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Where should i put print statements describing the flow of the program? Is there any convetion or code style for this?

Should they be in higher level functions?

def create_collage():
    print('finding images ...')
    image_paths = get_image_paths()

    print('loading images ...')
    images = load_images(image_paths)

    print('assembling output image ...')
    output = assemble_output(images)

    ...

Or in lower level functions?

def get_image_paths():
    print('finding images ...')
    ...


def load_images(image_paths):
    print('loading images ...')
    ...


def assemble_images(images):
    print('assembling output image ...')
    ...

```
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This is a basic but important question.

Most functions can be arranged to operate purely in the realm of computation: they take data as input, return data as output, and have no side effects in the "real world". Examples of side effects would include interacting with the file system or a database, getting user input, and printing. Basically anything that exists outside of the tidy confines of the computer's "brain".

Functions with side effects tend to have trickier failure scenarios and they are harder to test in an automated way (for example, with typical unit testing frameworks) without jumping through various hoops.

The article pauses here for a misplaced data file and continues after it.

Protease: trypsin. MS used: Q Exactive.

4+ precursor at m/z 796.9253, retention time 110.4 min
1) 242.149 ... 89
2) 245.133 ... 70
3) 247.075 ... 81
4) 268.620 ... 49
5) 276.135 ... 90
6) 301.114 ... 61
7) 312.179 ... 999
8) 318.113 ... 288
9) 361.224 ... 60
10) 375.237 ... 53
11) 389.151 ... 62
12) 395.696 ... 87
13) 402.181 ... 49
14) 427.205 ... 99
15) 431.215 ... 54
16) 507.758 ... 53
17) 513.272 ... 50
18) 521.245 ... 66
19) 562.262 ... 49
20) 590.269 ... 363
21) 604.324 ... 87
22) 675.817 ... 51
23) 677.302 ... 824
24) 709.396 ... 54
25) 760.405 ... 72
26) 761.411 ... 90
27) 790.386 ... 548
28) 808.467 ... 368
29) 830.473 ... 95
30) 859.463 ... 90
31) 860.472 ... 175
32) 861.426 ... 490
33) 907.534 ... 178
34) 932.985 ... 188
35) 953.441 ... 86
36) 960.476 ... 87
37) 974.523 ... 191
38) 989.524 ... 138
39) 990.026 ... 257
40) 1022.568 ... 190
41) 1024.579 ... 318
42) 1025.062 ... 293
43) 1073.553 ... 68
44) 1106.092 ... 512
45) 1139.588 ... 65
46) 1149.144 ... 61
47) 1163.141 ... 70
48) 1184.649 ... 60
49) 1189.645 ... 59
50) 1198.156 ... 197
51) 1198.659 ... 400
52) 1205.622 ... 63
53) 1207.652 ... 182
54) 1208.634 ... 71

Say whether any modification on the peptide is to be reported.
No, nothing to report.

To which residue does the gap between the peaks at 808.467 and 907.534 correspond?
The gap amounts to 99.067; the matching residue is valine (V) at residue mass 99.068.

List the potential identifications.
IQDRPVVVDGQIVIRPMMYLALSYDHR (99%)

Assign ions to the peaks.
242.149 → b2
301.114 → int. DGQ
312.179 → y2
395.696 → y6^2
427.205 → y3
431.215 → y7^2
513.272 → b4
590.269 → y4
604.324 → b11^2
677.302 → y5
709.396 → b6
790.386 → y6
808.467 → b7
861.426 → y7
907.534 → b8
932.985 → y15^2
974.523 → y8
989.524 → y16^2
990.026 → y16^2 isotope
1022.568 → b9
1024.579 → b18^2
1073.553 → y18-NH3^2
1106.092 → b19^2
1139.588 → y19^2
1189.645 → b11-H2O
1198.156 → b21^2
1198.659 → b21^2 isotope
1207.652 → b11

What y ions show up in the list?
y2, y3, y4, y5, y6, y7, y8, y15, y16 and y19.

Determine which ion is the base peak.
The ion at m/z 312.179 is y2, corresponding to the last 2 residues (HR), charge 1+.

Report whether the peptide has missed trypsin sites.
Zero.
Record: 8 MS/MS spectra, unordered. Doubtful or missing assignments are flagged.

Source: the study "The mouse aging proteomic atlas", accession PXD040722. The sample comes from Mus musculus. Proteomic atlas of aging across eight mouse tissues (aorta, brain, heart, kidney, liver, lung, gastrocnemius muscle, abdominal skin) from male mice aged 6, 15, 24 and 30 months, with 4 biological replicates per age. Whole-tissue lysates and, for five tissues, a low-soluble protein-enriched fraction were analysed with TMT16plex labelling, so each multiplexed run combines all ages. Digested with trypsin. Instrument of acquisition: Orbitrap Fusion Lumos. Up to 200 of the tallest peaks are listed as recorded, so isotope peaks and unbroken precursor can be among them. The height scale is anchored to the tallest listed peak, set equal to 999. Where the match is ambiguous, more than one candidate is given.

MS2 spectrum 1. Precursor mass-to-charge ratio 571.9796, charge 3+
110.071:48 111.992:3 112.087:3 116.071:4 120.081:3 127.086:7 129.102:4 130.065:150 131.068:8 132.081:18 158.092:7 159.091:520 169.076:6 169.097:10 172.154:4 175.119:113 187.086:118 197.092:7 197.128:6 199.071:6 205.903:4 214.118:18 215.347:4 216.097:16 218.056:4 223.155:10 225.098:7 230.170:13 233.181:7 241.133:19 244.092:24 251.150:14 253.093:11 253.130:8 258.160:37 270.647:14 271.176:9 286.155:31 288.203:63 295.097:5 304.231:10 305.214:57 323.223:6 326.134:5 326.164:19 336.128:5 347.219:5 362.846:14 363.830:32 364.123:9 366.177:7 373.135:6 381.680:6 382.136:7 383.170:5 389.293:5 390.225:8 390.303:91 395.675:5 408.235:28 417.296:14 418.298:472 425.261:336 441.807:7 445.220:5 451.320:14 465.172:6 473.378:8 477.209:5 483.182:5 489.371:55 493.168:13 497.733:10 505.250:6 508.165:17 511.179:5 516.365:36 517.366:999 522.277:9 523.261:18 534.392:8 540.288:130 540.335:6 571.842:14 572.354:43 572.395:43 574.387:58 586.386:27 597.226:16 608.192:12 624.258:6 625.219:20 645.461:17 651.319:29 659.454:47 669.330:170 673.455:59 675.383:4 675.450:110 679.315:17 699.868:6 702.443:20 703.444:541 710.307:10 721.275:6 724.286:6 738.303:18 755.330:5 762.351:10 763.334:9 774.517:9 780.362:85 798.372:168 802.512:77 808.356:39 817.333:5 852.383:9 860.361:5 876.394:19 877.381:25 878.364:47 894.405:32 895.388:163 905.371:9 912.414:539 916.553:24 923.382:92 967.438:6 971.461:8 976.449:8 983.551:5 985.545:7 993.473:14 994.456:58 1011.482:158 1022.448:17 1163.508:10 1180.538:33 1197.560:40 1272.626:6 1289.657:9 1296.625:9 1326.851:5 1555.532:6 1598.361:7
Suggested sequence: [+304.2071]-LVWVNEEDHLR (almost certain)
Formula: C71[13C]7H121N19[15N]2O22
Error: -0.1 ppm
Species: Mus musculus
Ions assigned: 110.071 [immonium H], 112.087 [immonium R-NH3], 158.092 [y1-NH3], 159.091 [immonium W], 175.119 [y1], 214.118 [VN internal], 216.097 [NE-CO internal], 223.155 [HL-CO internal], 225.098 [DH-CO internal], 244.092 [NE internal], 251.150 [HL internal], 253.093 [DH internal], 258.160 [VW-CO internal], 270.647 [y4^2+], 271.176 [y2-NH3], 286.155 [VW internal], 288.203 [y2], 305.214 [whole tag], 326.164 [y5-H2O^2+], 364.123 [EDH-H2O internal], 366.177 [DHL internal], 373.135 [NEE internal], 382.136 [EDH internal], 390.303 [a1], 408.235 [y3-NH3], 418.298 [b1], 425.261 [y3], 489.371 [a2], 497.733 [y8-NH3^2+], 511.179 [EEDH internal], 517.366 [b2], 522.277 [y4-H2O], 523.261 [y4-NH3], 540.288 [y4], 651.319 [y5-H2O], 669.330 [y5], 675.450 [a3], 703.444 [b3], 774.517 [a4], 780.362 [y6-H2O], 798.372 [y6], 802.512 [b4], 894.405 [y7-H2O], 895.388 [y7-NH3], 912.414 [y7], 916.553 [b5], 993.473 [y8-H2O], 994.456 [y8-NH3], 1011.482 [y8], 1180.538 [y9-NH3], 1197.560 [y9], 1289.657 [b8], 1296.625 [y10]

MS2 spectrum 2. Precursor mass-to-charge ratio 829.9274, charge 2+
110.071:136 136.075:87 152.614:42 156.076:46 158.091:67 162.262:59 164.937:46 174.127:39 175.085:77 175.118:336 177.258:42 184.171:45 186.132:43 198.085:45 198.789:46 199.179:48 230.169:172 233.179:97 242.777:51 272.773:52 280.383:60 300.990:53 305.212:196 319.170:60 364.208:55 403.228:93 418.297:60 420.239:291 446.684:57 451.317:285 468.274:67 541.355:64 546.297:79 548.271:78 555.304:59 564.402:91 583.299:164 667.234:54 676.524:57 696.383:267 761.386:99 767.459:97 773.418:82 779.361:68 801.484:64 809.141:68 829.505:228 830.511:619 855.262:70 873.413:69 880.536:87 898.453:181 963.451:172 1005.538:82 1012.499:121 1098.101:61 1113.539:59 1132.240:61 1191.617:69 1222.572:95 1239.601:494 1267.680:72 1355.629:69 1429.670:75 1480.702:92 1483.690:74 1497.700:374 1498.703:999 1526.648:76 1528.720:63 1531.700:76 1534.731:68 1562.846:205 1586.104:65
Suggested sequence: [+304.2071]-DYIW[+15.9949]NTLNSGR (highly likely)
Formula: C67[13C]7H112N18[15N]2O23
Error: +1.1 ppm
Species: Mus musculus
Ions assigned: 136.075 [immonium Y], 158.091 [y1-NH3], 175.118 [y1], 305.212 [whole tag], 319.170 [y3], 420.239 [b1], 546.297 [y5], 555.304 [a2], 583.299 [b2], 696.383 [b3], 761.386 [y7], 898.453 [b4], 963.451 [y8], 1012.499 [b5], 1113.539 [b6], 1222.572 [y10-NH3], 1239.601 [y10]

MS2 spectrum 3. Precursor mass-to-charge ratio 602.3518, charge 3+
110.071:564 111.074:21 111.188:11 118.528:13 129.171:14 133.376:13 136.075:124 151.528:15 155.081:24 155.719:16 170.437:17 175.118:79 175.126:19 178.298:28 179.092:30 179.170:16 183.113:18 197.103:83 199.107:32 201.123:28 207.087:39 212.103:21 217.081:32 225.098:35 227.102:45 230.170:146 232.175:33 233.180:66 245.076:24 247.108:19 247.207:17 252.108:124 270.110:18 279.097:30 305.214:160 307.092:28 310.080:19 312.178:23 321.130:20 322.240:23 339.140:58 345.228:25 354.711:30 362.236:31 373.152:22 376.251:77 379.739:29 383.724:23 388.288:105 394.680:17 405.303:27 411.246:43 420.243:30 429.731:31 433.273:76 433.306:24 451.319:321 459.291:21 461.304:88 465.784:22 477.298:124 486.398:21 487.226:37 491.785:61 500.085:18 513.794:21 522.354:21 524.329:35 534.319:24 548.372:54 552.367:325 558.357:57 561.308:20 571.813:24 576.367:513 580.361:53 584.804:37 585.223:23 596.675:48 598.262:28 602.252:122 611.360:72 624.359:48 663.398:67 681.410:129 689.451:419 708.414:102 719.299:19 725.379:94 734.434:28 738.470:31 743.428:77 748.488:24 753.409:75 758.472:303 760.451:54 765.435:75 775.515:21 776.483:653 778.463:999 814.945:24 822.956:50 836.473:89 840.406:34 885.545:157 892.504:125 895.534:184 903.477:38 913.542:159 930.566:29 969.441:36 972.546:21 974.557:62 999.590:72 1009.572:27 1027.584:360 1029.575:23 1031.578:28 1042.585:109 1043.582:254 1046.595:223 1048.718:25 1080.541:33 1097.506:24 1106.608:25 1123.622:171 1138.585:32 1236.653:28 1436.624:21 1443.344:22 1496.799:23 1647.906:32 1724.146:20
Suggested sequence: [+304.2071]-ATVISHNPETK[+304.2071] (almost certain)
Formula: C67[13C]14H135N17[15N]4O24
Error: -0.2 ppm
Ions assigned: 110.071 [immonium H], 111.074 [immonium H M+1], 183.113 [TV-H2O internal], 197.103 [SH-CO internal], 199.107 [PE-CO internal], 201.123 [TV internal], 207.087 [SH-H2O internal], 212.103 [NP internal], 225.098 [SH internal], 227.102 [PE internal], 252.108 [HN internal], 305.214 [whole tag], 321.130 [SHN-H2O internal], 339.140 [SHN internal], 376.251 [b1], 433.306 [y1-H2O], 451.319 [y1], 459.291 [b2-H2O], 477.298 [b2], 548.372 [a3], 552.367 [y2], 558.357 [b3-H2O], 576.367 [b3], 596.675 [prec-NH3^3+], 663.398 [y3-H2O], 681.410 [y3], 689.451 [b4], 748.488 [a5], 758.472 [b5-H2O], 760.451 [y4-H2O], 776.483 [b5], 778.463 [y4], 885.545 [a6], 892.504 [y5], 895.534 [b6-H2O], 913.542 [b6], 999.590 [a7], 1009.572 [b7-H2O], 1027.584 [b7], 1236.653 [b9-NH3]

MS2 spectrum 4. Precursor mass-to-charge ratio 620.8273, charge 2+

That's why most people advise you to aim for a design where side effects like printing end up in a thin outer layer of your program (for example, in main() or a close sibling) rather than in lower-level, computation-heavy functions. Keep as much of your code base as you can in the realm of pure computation. Gary Burnhardt's talk on this subject is excellent.

Of course, every best practice has its exceptions. Don't become a slave to abstract rules. For example, programs that are designed to run persistently in response to requests (such as a web service) might have very strong reasons to want printing in many locations -- for debugability, auditing, and other reasons. In those situations, you definitely want to use a logging framework. Those frameworks have configuration options that allow them to play nicely with automated testing and other development needs. But even in that use case where we have decided to allow side effects deeper than the top level, the same general principles apply: put the logging as high in the call stack as you can, consistent with other needs. For example, in a classic web service, my default would be to put logging in the methods directly handling incoming requests, not in various utility/helper functions than can be focused purely on data-oriented computation. Drawing those lines is a judgment call, of course. And, as shown in Burnhardt's demo, sometimes initial judgements are incorrect, and a design can be refactored without too much difficulty to narrow the proportion of a code base that deviates from pure data-oriented computation.

The main point is to avoid casually scattering side effects across your code base. Allow side effects only when you don't have an alternative. And if you can wrap the side effect in a tool designed to lessen the costs (such as a logging framework) do that as well.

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